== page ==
Friday, 24 December 2021

Red Snow (2021)

I have been a bit remiss this year when it comes to my usual helping of tinsel-adorned horror during the Christmas season, but Red Snow is one of the few newer titles that I was keen to see. It's worth noting that it doesn't feel very Christmassy though, despite being set during the festive period, and also, unsurprisingly, having a lot of snow onscreen.

Dennice Cisneros is Olivia, a woman who is busy trying to tweak and refine her first novel, a vampire tale. She's spending some time in an isolated cabin, focusing on her work, but the solitude doesn't seem to be helping her. Then a bat crashes against a window. Olivia takes the bat in, looking to help it recuperate, and is surprised to find that it has turned into a man named Luke (played by Nico Bellamy). Luke is obviously a vampire. After the initial fright of that realisation, Olivia and Luke start to get along. Olivia might be able to get information and feedback to help her with her novel, and Luke might be able to stay safe while he heals from an injury.

Written and directed by Sean Nichols Lynch, making his second full feature amongst his selection of shorts, Red Snow is a bit of fun that mixes the traditional with the unique, largely thanks to Olivia first being given a revision of vampire "facts" from Luke. It may not have any real tension throughout, and the moments of straightforward horror are few and far between, but you get enough blood splattered around to make the title accurate.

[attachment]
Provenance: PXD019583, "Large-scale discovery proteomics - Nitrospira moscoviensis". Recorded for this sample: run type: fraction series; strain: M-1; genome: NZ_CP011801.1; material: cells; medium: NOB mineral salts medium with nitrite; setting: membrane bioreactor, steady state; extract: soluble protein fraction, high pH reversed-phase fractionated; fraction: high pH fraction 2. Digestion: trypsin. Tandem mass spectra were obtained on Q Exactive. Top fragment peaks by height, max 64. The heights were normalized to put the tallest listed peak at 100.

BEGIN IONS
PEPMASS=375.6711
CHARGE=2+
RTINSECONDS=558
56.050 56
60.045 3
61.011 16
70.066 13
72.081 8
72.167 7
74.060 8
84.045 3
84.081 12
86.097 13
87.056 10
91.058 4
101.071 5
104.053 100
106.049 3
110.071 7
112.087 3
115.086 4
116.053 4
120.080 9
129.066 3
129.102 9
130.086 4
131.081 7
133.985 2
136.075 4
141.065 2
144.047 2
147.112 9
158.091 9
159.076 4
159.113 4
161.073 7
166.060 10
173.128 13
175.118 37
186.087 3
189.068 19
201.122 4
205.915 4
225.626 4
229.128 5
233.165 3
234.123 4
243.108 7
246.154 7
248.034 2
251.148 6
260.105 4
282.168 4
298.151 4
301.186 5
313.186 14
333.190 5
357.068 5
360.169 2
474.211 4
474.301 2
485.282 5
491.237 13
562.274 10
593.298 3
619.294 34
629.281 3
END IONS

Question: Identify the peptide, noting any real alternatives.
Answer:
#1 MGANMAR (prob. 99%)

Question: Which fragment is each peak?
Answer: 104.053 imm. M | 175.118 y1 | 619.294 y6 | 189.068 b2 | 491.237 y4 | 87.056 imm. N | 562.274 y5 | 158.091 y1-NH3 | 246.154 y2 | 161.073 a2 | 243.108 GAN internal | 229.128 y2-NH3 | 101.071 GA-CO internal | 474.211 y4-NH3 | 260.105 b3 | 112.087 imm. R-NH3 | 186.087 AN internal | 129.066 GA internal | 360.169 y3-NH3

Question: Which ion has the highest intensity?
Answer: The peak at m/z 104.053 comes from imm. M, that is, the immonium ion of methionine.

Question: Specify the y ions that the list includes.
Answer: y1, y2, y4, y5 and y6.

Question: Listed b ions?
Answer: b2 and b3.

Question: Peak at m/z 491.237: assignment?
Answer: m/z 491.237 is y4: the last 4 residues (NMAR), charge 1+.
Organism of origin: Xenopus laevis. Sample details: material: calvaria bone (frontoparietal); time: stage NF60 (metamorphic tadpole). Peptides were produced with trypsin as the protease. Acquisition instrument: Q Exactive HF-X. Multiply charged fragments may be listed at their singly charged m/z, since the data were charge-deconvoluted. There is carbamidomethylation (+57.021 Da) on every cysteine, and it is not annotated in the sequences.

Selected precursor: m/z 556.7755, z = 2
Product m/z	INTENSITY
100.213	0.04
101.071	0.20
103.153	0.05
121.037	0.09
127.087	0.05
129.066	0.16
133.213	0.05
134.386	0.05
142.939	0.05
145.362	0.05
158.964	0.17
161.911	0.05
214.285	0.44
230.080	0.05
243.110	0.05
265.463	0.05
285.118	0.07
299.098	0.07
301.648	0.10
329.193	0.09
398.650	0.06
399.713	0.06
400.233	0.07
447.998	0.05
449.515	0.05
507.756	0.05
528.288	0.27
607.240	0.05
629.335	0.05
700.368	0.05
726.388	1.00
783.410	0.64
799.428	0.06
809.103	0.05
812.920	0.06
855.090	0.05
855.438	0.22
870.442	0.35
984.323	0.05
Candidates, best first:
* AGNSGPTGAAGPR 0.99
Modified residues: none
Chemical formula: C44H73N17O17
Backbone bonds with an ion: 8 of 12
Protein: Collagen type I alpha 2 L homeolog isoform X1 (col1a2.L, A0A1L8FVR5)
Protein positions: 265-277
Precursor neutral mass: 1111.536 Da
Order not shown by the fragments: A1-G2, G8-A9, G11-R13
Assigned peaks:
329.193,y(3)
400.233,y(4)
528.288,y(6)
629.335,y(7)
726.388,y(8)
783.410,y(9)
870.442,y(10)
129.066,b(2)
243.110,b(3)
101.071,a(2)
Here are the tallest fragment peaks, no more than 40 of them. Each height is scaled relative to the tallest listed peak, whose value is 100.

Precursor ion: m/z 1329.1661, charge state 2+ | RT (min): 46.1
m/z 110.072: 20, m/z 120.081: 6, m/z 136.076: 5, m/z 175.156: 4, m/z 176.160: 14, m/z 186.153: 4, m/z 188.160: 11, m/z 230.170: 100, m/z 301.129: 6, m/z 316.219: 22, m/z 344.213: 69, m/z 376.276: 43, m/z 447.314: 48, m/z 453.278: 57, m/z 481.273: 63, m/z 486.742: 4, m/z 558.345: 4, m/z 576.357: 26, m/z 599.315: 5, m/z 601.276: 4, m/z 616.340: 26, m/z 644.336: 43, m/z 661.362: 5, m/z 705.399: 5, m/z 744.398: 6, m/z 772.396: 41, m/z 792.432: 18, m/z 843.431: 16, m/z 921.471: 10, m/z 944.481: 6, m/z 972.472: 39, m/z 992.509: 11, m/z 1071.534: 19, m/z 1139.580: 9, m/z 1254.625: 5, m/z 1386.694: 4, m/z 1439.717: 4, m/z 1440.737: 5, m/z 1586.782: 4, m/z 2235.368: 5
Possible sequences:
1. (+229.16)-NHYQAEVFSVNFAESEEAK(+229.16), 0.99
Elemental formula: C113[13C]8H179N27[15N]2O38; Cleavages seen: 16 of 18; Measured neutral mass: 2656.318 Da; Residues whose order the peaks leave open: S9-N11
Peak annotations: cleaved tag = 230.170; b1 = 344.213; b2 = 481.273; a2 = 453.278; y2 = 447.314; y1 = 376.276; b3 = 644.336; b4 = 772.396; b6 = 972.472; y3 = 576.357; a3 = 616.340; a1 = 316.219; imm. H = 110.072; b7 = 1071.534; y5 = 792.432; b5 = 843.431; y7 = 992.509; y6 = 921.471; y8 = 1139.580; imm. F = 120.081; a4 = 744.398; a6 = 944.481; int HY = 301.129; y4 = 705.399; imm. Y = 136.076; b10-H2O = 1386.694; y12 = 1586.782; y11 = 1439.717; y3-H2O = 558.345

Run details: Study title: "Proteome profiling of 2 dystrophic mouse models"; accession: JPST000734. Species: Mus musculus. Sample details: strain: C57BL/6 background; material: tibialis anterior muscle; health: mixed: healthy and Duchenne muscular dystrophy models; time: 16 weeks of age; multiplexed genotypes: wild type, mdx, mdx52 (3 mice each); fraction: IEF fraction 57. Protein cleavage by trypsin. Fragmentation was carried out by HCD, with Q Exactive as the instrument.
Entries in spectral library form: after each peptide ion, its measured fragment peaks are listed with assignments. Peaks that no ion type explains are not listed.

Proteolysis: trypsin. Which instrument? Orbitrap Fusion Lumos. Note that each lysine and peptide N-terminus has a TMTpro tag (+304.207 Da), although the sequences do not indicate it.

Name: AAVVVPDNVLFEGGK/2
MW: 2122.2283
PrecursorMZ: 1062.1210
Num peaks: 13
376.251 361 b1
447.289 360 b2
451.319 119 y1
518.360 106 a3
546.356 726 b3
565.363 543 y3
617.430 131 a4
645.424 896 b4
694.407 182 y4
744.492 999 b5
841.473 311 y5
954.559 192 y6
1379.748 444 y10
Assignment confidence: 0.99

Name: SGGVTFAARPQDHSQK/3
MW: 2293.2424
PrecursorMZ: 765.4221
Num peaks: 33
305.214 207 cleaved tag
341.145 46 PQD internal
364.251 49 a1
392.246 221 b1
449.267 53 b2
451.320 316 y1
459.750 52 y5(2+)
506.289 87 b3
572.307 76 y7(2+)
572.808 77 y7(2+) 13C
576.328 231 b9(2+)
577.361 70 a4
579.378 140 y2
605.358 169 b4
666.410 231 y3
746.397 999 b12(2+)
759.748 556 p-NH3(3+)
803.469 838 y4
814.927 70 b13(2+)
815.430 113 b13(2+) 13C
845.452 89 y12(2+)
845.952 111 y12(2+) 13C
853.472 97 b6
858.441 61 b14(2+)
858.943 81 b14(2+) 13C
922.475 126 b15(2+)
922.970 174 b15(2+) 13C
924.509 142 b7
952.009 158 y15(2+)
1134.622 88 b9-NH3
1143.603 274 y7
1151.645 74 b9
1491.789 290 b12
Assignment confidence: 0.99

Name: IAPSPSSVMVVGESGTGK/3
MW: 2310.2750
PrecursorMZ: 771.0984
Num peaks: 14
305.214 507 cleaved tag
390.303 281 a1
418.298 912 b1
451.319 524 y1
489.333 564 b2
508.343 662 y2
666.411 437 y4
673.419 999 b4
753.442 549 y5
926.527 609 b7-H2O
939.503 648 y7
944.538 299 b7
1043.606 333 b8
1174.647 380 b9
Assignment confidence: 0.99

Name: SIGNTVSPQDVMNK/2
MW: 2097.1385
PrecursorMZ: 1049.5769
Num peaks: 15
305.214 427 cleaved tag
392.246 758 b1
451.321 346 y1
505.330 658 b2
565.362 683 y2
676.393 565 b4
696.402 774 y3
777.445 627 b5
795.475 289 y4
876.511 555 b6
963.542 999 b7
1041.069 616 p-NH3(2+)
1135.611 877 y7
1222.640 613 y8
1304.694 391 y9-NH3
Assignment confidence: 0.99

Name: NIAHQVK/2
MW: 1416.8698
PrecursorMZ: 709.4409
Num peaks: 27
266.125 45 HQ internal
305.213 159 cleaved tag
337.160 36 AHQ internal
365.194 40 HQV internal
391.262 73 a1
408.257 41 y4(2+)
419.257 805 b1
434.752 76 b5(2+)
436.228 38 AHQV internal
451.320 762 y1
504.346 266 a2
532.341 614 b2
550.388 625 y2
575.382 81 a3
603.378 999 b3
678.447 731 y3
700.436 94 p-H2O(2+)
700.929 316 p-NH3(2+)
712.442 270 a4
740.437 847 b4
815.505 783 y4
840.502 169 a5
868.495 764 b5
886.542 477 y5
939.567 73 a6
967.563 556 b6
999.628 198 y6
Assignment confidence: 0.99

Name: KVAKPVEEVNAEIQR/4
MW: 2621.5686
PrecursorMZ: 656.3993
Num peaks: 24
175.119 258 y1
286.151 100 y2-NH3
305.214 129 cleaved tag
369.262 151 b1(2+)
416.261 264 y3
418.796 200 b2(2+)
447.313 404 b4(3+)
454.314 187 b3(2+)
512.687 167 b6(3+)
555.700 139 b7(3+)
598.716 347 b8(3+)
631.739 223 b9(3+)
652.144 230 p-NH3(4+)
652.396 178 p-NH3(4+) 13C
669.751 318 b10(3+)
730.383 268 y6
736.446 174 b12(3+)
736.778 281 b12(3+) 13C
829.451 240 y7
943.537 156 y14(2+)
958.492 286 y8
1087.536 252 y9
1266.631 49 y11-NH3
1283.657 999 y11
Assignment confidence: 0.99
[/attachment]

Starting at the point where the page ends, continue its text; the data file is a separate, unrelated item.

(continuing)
Cisneros is very good in the lead role, amusingly naive at times before she has to dig down into reserves of inner strength, and Bellamy is a cold and vicious vampire, which adds to the comedy when he has moments in which he is acting "tame" and harmless. Vernon Wells has an enjoyable cameo role, playing a vampire hunter named Julius King, and Laura Kennon is your typical vampire pack leader, named Jackie.

Although he doesn't quite do enough to cover up for his limitations, Lynch puts together a nice bit of entertainment that feels like it is made by someone who knows enough to mock some of the tropes without being outright disrespectful to them. The highlights of the film may be the conversations between Olivia and Luke, making up most of the first half, but the rest is certainly not dull, even if it never quite gets the horror aspect right to make this a successful comedy (if we HAVE to use genre labels, although nobody says that we must, then this is a comedy that just happens to have some vampire characters central to the action).

Cisneros, Bellamy, and Kennon give performances that mark them out as ones to watch, but the main one to keep your eyes peeled for is Lynch, who definitely writes and directs well enough to indicate that he's not far away from making a film in the next few years that could become a firm favourite for horror genre audiences.


Red Snow will be showing as a part of the Sohoho Horror Fest - Christmas 2021 (an online event that is on a pay what you can basis).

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